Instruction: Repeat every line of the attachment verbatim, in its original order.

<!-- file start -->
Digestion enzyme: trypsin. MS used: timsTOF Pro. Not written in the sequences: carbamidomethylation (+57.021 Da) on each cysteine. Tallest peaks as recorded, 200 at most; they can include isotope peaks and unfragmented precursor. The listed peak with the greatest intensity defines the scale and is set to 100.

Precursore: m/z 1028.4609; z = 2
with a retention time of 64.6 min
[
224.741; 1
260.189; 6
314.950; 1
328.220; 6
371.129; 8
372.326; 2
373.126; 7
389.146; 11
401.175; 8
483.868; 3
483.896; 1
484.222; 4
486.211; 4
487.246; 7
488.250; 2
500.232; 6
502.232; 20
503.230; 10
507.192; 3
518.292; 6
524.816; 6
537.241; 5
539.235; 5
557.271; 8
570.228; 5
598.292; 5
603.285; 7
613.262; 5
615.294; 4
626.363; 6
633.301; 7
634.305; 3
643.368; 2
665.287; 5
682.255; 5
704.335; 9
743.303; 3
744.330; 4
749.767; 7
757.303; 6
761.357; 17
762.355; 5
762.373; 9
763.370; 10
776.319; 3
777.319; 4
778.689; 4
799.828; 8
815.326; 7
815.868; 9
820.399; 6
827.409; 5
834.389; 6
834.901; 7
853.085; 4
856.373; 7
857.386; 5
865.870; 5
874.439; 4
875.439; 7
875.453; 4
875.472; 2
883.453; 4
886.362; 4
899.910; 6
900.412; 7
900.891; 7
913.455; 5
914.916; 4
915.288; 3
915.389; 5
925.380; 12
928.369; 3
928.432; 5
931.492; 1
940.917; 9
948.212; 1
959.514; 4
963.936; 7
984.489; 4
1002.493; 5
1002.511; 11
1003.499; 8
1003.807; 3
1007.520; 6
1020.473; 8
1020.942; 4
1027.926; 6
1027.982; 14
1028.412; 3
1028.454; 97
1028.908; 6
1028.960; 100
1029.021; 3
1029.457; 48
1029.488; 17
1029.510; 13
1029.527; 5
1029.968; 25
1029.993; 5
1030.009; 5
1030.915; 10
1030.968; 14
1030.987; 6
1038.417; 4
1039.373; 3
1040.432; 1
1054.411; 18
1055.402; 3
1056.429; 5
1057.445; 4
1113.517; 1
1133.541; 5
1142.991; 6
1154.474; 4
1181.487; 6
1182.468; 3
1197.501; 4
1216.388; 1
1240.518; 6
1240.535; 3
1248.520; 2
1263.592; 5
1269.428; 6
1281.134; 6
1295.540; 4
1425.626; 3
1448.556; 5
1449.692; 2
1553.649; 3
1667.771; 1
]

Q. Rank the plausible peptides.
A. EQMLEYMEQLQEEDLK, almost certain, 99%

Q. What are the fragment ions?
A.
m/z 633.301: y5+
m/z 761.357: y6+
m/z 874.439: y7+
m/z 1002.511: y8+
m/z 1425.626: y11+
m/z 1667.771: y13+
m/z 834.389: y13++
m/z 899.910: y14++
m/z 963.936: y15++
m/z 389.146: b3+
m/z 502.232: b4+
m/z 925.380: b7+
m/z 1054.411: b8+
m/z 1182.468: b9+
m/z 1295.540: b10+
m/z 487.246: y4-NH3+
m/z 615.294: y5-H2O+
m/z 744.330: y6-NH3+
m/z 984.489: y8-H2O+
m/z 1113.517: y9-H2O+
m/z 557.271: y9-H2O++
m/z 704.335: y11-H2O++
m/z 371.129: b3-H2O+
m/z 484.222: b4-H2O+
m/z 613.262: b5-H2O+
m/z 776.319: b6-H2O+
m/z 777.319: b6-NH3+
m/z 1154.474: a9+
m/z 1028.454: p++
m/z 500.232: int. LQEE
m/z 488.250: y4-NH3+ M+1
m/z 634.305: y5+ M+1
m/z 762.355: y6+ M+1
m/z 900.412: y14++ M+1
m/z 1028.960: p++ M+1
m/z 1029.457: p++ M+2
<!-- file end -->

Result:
Digestion enzyme: trypsin. MS used: timsTOF Pro. Not written in the sequences: carbamidomethylation (+57.021 Da) on each cysteine. Tallest peaks as recorded, 200 at most; they can include isotope peaks and unfragmented precursor. The listed peak with the greatest intensity defines the scale and is set to 100.

Precursore: m/z 1028.4609; z = 2
with a retention time of 64.6 min
[
224.741; 1
260.189; 6
314.950; 1
328.220; 6
371.129; 8
372.326; 2
373.126; 7
389.146; 11
401.175; 8
483.868; 3
483.896; 1
484.222; 4
486.211; 4
487.246; 7
488.250; 2
500.232; 6
502.232; 20
503.230; 10
507.192; 3
518.292; 6
524.816; 6
537.241; 5
539.235; 5
557.271; 8
570.228; 5
598.292; 5
603.285; 7
613.262; 5
615.294; 4
626.363; 6
633.301; 7
634.305; 3
643.368; 2
665.287; 5
682.255; 5
704.335; 9
743.303; 3
744.330; 4
749.767; 7
757.303; 6
761.357; 17
762.355; 5
762.373; 9
763.370; 10
776.319; 3
777.319; 4
778.689; 4
799.828; 8
815.326; 7
815.868; 9
820.399; 6
827.409; 5
834.389; 6
834.901; 7
853.085; 4
856.373; 7
857.386; 5
865.870; 5
874.439; 4
875.439; 7
875.453; 4
875.472; 2
883.453; 4
886.362; 4
899.910; 6
900.412; 7
900.891; 7
913.455; 5
914.916; 4
915.288; 3
915.389; 5
925.380; 12
928.369; 3
928.432; 5
931.492; 1
940.917; 9
948.212; 1
959.514; 4
963.936; 7
984.489; 4
1002.493; 5
1002.511; 11
1003.499; 8
1003.807; 3
1007.520; 6
1020.473; 8
1020.942; 4
1027.926; 6
1027.982; 14
1028.412; 3
1028.454; 97
1028.908; 6
1028.960; 100
1029.021; 3
1029.457; 48
1029.488; 17
1029.510; 13
1029.527; 5
1029.968; 25
1029.993; 5
1030.009; 5
1030.915; 10
1030.968; 14
1030.987; 6
1038.417; 4
1039.373; 3
1040.432; 1
1054.411; 18
1055.402; 3
1056.429; 5
1057.445; 4
1113.517; 1
1133.541; 5
1142.991; 6
1154.474; 4
1181.487; 6
1182.468; 3
1197.501; 4
1216.388; 1
1240.518; 6
1240.535; 3
1248.520; 2
1263.592; 5
1269.428; 6
1281.134; 6
1295.540; 4
1425.626; 3
1448.556; 5
1449.692; 2
1553.649; 3
1667.771; 1
]

Q. Rank the plausible peptides.
A. EQMLEYMEQLQEEDLK, almost certain, 99%

Q. What are the fragment ions?
A.
m/z 633.301: y5+
m/z 761.357: y6+
m/z 874.439: y7+
m/z 1002.511: y8+
m/z 1425.626: y11+
m/z 1667.771: y13+
m/z 834.389: y13++
m/z 899.910: y14++
m/z 963.936: y15++
m/z 389.146: b3+
m/z 502.232: b4+
m/z 925.380: b7+
m/z 1054.411: b8+
m/z 1182.468: b9+
m/z 1295.540: b10+
m/z 487.246: y4-NH3+
m/z 615.294: y5-H2O+
m/z 744.330: y6-NH3+
m/z 984.489: y8-H2O+
m/z 1113.517: y9-H2O+
m/z 557.271: y9-H2O++
m/z 704.335: y11-H2O++
m/z 371.129: b3-H2O+
m/z 484.222: b4-H2O+
m/z 613.262: b5-H2O+
m/z 776.319: b6-H2O+
m/z 777.319: b6-NH3+
m/z 1154.474: a9+
m/z 1028.454: p++
m/z 500.232: int. LQEE
m/z 488.250: y4-NH3+ M+1
m/z 634.305: y5+ M+1
m/z 762.355: y6+ M+1
m/z 900.412: y14++ M+1
m/z 1028.960: p++ M+1
m/z 1029.457: p++ M+2